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|Title:||Viral Hemorrhagic Fevers||Authors:||Wilder-Smith, A.||Keywords:||Arenavirus
Crimean-Congo hemorrhagic fever viruses
Hanta pulmonary syndrome
Hemorrhagic fever with pulmonary syndrome
Rift Valley fever
Viral hemorrhagic fever
|Issue Date:||15-Jan-2010||Abstract:||Viral hemorrhagic fevers (VHF) are a group of febrile illnesses caused by several distinct families of viruses that share a number of properties (small RNA genome, lipid envelope, zoonotic natural cycle, febrile illness with minor to major hemorrhagic manifestations) but differ in others (replication strategy, natural cycle, pathogenesis, and mode of transmission). These groups include the arena-, bunya-, filo-, and flaviviruses. The families of viruses that cause viral hemorrhagic fevers are distributed widely. Each virus is associated with one or more nonhuman host or vector species, which determine the geographical distribution. Rodents are the main reservoir for hantavirus infections, hemorrhagic fever with renal syndrome, and Lassa fever. Aedes mosquitoes are the vectors for rift valley fever and ticks for Crimean-Congo hemorrhagic fever. The VHF viruses usually are transmitted to humans where the habitats of infected reservoir hosts or vectors and of humans overlap. In general, travelers are rarely affected, and humans are incidental, dead-end hosts for these enzootic diseases. © 2009 Blackwell Publishing.||Source Title:||Tropical Diseases in Travelers||URI:||http://scholarbank.nus.edu.sg/handle/10635/125794||ISBN:||9781405184410||DOI:||10.1002/9781444316841.ch13|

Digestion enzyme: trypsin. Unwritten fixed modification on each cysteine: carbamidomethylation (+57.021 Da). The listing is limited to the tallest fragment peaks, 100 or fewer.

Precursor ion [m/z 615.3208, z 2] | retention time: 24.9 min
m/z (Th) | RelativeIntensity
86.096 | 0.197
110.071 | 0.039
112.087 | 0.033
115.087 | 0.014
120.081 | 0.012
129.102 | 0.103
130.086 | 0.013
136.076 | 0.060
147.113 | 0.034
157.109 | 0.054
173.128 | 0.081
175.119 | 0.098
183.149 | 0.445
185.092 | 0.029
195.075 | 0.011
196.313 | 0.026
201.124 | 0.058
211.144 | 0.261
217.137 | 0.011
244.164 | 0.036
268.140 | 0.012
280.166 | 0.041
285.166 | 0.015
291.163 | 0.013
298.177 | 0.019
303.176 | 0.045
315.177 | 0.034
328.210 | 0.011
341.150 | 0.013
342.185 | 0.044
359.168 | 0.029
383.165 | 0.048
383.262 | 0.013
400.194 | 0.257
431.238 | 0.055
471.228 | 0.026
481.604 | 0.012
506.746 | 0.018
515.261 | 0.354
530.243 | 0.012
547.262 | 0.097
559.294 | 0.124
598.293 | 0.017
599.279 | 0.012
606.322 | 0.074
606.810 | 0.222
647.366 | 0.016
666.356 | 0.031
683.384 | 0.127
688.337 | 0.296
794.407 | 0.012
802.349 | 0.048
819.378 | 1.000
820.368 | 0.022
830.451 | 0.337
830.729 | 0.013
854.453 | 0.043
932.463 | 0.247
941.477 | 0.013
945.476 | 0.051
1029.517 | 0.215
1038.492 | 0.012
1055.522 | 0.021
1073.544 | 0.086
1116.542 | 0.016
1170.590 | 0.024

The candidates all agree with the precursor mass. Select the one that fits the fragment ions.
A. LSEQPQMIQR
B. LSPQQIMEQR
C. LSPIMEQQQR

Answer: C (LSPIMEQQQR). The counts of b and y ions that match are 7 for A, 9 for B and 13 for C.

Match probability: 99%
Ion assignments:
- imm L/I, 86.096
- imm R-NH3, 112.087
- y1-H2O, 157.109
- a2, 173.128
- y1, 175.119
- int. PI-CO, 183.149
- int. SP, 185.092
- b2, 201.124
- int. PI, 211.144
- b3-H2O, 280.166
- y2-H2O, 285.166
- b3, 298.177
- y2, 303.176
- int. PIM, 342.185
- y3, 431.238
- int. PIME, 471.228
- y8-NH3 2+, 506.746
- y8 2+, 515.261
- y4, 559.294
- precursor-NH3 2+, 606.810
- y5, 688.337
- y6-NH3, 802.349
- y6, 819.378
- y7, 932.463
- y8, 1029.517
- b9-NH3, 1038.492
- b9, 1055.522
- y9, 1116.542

|Appears in Collections:||Staff Publications|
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